Ondine Cami Delaye
My PhD research focuses on the neurophenomenology of nitrous oxide
Neurocognitive and linguistic correlates of poetic creativity
Poetry, being one of the most creative uses of language, ignites one’s creative thought process and hence fosters literary creativity. But how do linguistic parameters of a poem help humans evaluate poetic creativity?
Does the evaluation depend on literary expertise and can it be predicted mechanistically? How does the human brain respond to creative poems and what are the neural correlates of the evaluation of poetic creativity?
I would be aiming at these central questions by adopting a tripartite approach integrating behavioural, electrophysiological and computational techniques. The project would further investigate the role of interoceptive processes during the creative evaluation of poems.
Research Focus: Early Interventions to Mental Health using Video Games
My research focuses on using video games to act as a first stage early intervention to those at risk of developing mental health problems. It involves the investigating and understanding the positive effect video games can have and uncovering the themes that are present in specific games, that could help someone who might not have access to mental health solutions. The goal of the research is to have stickers on the back of game boxes that indicate if they can help with mental health symptoms.
Oliver researches Flow states, specialising in Flow's domain-specificity, temporality, and experimental methodology.
Flow is a cognitive state characterised by effortless engagement in challenging, skill-demanding scenarios. This project critically questions whether Flow states can be experimentally induced and controlled by investigating Flow’s temporal and potentially domain-specific brain and body signatures.
Visual artists, musicians, and video gamers frequently report Flow experiences. Therefore, these populations will have their Flow experiences captured in their natural environment using real-time, mobile-Electroencephalogram (EEG) and physiological measures. The resultant data will be analyzed using machine learning to identify consistent and variable markers of Flow processes, thereby informing whether experimental Flow-induction methods are feasible.
Doctoral Researcher and Associate Lecturer in Psychology with a research focus on the sense of agency in human-computer interaction.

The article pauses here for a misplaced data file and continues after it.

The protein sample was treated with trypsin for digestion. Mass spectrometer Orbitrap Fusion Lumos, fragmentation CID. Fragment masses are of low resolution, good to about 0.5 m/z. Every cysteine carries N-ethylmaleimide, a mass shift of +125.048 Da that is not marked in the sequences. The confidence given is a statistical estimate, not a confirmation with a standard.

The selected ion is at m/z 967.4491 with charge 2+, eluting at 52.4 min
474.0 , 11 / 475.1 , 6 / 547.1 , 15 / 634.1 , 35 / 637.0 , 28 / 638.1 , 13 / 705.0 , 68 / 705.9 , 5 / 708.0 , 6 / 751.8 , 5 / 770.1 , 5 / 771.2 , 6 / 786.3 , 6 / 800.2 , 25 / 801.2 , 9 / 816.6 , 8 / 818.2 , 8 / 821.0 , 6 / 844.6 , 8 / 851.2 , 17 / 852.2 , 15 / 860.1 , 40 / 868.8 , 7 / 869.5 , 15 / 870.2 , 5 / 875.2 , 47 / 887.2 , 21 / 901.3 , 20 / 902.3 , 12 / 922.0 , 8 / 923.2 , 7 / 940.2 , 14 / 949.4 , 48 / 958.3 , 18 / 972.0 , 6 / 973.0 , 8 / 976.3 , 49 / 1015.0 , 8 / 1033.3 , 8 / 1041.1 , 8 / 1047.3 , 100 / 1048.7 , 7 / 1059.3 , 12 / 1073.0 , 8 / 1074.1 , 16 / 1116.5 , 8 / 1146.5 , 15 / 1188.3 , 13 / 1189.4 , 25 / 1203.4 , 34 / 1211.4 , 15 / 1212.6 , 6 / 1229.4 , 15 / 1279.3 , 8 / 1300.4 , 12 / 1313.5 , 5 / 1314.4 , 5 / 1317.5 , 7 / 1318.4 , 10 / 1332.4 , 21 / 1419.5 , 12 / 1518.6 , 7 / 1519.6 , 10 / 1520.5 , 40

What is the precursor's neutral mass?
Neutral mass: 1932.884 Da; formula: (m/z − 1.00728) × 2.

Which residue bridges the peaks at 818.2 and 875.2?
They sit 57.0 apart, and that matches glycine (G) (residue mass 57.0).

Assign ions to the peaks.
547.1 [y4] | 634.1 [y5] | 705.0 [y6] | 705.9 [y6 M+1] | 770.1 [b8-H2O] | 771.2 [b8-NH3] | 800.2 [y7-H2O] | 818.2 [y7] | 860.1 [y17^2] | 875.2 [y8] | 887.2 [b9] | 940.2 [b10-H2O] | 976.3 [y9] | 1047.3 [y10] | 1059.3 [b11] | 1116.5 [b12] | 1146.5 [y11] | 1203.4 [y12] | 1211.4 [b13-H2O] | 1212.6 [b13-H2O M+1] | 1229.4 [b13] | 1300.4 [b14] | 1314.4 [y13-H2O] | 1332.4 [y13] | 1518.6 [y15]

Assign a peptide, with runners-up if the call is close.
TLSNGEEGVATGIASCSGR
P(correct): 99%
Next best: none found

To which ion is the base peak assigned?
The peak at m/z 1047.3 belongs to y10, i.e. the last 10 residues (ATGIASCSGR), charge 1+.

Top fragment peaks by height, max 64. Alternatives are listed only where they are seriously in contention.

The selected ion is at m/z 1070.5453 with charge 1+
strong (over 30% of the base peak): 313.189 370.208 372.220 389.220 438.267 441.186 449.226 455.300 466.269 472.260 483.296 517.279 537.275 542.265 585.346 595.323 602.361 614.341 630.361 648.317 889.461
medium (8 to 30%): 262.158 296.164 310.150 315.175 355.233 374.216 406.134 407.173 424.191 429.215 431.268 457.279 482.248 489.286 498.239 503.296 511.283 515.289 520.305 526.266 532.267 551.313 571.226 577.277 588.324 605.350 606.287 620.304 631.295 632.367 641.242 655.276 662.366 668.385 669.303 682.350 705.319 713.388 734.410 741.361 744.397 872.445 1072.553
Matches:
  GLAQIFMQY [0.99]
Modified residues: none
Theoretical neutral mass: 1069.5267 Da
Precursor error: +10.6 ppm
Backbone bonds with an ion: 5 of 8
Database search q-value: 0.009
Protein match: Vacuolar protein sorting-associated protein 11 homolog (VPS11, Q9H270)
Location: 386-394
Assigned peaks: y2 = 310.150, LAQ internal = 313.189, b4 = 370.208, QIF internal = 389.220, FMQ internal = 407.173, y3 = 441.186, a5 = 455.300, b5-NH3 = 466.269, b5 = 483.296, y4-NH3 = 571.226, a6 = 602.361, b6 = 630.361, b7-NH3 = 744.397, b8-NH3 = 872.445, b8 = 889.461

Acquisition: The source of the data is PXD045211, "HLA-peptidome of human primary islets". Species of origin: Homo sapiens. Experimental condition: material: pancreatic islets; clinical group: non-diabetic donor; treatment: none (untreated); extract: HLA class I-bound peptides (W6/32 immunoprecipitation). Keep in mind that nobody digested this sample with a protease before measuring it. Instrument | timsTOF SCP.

Haptic feedback and the sense of agency in human-computer interaction.
My research focuses on the experience of intentions, actions and effects when interacting with technology that utilises haptics. More specifically, my project is investigating the role of haptic feedback on the sense of agency.
Using an interdisciplinary approach, I am interested in utilising robust measures from cognitive neuroscience to examine the effects of manipulating sensory feedback related to our actions and their effects. With this, I aim to further our understanding of the self, and in turn apply this to the design of haptic technology.
Research Focus: Awareness of verbal and non-verbal communication skills in patients with acquired brain injuries and children with atypical development.
My research project originates and extends within the investigation of awareness of verbal and non-verbal communication skills, specifically focusing on atypical development in childhood, and pathology in adulthood.
Developing awareness of your own skills to interact in the social context is fundamental to everyday life. However, the domain of awareness of social and linguistic skills in childhood has not yet been investigated thoroughly. The first part of my project aims to fill this gap by investigating the development of awareness of communication skills in a cohort of children with typical and atypical development.
During lifespan, distortions of awareness have been reported after brain injuries, a disorder known as anosognosia. Even if the term anosognosia has been applied originally to motor impairments, researchers recently suggested that it could be applied also to other pathological conditions, e.g., specific language impairments and Theory of Mind deficits. The second part of my research aims to expand this topic, by evaluating awareness of verbal and non-verbal communication skills in aphasic patients with acquired brain injuries.
Research focus: Ethnic differences in physical activity behaviour change and inter-group perception in relation to physical activity.
My PhD focuses on ethnic differences in physical activity behaviour change, health and well-being outcomes, inter-group perception in relation to physical activity and perceived barriers to physical activity, specifically for members of the Black and Minority Ethnic community. My research investigates ethnic differences in motivation to change physical activity behaviour and explores some of the reasons for non-participation in physical activity.
I investigate how strategies can improve the physical health outcomes of Black and Minority Ethnic people by encouraging an increase in physical activity. As a qualified movement and drama-therapist I also have an interdisciplinary interest and collaborate on practice based research projects. These partnerships explore psychological relationships to movement and provide additional insights into physical activity choices which augment my research.
I hope that my findings will contribute to the provision of appropriate and effective physical activity interventions, particularly for the Black and Minority Ethnic community who are disproportionately affected with conditions associated with inactivity.
Research focus: If psychopaths are likely to commit suicide or self-harm.
I am studying the likelihood of individuals diagnosed with psychopathy experiencing suicidal thoughts or self harm behaviours. My research is addressing a comprehensive review of the different factors that could influence people experiencing psychopathic traits and which cause them to commit acts of self-harm.